Fatally injured New York teen went unnoticed by elderly driver

A Bronx driver does not have to be a criminal to be negligent or liable for damages. Criminal and civil courts in New York view cases differently. Criminal courts base charges and convictions on evidence of wrong-doing, while civil courts focus on behavior related to a defendant’s duty to safeguard others while driving.

Brooklyn police charged a 78-year-old minivan driver with leaving the scene of a fatal pedestrian accident. The defendant’s lawyer did not deny prosecutors’ claims the woman drove away after briefly getting out of her car at the accident site. The woman stated she did not see a victim or anyone else, returned to the minivan and drove to her nearby home.

A ninth grade Brooklyn Technical High School student died from fatal head and body injuries he suffered in the left-turn collision. The Inquistr reported the 14-year-old male was pronounced dead at a hospital after the victim was struck while crossing the street not far from his home. The driver claimed she believed her minivan had been hit by a ball.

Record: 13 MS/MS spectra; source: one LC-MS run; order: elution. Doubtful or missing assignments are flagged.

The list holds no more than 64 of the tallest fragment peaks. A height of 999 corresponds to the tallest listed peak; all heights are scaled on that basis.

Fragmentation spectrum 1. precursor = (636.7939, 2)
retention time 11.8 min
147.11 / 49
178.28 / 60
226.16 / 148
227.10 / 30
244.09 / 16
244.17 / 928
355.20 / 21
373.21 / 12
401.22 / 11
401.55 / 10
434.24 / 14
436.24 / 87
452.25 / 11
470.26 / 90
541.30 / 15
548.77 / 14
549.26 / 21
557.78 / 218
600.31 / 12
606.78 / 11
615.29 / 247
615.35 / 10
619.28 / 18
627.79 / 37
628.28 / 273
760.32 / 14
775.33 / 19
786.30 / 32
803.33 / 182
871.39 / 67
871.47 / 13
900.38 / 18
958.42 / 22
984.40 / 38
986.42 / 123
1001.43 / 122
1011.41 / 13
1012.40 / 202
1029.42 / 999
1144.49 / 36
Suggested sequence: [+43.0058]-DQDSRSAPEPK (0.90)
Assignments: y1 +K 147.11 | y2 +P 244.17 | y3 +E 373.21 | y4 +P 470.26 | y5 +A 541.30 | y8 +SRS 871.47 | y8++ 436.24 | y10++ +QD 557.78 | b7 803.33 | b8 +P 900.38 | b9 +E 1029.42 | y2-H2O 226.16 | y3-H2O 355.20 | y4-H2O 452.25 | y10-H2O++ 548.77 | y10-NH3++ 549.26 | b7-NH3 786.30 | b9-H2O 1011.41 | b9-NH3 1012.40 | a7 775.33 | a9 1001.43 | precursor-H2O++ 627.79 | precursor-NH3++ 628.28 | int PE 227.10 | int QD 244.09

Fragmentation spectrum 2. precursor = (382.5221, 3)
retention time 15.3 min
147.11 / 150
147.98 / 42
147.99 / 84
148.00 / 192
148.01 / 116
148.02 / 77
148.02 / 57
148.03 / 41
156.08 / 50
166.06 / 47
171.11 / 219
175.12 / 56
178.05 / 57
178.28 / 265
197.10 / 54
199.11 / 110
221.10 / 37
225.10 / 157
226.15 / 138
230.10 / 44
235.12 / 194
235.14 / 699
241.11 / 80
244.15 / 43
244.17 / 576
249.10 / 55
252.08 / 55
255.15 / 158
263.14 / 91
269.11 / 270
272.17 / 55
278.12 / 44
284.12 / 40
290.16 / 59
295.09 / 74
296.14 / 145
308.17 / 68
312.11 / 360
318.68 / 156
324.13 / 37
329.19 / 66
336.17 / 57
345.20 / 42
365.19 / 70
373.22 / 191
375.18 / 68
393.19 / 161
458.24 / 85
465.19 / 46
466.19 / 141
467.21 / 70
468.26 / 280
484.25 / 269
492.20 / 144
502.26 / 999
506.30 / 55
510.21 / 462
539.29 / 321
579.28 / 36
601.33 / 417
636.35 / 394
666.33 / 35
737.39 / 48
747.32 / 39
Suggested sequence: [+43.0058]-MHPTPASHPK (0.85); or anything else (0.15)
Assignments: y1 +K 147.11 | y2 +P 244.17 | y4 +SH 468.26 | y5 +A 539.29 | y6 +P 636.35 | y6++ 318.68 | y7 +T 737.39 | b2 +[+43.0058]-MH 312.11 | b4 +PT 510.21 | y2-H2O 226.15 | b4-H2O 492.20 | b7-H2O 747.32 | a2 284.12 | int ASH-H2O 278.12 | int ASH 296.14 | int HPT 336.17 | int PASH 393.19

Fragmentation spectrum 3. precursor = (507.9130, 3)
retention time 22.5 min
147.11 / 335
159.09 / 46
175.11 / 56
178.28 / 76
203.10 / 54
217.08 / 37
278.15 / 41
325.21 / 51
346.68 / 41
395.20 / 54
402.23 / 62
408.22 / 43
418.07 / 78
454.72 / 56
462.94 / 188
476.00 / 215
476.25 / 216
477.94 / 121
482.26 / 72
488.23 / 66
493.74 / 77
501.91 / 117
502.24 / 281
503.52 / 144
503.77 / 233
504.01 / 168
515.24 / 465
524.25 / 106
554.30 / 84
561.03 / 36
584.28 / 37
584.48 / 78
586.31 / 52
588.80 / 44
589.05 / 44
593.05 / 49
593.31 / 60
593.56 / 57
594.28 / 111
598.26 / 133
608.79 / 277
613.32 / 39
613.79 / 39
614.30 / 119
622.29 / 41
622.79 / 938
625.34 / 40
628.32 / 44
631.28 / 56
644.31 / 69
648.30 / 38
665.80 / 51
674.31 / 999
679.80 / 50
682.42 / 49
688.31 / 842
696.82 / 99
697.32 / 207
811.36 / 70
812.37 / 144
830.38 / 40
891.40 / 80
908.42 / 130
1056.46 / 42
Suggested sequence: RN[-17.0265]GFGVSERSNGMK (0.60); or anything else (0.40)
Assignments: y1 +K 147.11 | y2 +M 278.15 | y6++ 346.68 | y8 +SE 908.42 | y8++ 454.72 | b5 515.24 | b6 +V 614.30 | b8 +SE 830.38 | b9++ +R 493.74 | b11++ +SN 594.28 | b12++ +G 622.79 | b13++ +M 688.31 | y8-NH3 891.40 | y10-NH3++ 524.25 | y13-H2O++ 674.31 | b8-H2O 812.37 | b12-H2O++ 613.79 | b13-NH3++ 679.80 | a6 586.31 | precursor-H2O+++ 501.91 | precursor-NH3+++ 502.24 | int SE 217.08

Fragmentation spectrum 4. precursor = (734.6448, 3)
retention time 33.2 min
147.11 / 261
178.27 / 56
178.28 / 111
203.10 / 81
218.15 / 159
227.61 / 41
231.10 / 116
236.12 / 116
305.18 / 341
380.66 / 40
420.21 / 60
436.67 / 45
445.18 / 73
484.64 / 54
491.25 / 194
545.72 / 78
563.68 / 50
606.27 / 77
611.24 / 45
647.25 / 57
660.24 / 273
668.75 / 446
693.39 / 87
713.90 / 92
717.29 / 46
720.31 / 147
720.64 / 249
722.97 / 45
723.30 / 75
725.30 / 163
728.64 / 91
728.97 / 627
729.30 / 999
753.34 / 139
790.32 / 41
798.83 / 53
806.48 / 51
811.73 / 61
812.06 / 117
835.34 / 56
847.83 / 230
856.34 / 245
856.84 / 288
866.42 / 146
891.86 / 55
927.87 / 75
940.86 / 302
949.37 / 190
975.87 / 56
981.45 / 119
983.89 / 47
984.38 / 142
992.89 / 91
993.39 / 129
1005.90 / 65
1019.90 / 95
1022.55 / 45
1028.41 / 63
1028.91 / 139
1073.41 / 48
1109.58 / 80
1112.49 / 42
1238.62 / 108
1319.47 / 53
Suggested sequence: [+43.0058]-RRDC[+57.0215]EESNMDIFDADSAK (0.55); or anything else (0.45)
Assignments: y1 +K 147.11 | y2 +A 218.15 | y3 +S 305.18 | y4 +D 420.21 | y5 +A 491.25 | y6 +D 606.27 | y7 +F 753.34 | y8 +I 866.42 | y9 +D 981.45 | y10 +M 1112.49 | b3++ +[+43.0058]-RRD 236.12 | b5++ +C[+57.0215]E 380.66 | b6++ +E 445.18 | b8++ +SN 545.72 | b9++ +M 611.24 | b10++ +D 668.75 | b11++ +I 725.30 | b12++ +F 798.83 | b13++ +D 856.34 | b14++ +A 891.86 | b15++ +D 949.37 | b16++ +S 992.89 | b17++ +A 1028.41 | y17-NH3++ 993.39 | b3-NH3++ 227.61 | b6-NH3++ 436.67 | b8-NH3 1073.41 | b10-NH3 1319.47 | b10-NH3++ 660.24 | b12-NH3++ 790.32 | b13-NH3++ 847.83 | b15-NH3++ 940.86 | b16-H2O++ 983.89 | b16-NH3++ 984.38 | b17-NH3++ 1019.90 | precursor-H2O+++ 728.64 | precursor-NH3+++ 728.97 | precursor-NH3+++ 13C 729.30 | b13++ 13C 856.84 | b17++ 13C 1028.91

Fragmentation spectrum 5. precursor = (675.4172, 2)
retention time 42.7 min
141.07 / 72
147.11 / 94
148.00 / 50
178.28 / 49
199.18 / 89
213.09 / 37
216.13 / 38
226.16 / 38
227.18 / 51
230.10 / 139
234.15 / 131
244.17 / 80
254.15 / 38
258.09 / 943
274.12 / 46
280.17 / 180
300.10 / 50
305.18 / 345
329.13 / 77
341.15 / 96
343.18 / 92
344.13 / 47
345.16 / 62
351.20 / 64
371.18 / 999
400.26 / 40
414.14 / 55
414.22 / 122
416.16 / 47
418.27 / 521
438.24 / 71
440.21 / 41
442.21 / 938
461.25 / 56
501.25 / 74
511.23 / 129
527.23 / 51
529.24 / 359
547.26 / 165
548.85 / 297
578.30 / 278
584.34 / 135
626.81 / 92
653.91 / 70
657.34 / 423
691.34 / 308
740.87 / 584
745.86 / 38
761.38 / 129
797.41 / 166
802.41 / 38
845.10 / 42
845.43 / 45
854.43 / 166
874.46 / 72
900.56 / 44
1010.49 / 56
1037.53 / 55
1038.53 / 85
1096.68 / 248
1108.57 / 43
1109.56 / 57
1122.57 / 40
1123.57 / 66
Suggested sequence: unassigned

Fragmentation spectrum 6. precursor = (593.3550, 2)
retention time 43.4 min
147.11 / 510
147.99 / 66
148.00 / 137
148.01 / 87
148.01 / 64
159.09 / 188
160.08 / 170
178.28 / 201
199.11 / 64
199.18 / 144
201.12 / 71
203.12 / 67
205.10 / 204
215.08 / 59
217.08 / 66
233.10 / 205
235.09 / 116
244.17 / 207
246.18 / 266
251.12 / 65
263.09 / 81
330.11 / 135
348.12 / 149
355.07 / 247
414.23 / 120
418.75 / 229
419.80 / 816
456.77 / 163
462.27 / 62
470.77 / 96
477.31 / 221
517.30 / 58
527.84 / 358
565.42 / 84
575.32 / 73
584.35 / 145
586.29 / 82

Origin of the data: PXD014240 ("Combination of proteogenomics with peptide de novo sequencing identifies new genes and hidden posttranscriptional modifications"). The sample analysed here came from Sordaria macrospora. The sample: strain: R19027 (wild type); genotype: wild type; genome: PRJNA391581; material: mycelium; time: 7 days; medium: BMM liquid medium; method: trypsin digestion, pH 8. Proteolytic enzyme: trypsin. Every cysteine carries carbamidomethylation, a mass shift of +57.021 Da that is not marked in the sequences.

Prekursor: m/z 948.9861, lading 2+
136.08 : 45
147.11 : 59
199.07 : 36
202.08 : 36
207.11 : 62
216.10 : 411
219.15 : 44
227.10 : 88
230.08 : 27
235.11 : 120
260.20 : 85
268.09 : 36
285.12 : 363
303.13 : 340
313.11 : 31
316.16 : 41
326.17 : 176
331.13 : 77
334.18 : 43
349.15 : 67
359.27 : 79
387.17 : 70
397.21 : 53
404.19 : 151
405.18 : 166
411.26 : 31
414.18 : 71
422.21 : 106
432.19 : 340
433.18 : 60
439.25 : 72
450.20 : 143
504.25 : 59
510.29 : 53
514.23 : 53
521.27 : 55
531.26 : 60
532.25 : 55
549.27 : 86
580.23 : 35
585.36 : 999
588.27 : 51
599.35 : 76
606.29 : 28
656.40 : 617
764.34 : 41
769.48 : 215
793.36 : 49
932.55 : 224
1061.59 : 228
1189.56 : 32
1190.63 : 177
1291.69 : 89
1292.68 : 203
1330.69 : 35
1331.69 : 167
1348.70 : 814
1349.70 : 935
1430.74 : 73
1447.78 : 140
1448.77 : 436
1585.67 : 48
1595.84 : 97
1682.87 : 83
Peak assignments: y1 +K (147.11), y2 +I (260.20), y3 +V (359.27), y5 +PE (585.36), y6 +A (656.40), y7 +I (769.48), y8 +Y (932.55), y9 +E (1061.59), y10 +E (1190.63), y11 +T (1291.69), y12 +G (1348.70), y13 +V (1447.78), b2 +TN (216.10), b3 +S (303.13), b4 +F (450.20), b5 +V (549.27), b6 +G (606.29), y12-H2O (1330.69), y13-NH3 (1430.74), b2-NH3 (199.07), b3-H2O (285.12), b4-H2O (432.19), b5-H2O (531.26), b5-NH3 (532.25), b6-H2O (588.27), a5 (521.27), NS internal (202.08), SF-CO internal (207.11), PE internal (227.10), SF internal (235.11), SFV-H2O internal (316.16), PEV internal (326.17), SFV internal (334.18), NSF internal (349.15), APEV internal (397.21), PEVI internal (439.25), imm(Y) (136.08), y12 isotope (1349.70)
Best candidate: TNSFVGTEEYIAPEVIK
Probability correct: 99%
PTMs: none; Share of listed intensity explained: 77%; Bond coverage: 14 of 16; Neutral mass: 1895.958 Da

The elderly defendant asserted she probably didn’t see the teen because the accident occurred just after dark, around 5 p.m. The defense lawyer said prosecutors would have to show the retired psychotherapist was aware she hit the boy before leaving to obtain a hit-and-run conviction. A guilty verdict could place the woman behind bars for up to seven years.

There is no guarantee criminal charges will be filed against a driver following a pedestrian accident, even after a collision involving serious injuries or death. Accident victims and their families do not have to wait for citations, charges or convictions to speak with an attorney about filing a personal injury or wrongful death lawsuit. Criminal evidence can help support a civil action, but the final outcome of a claim for damages does not hinge upon rulings by a criminal court.

Source: New York Daily News, “Brooklyn woman, 78, charged with hit and run that killed teen claims she thought ball struck her car: lawyer” Oren Yaniv, Nov. 21, 2014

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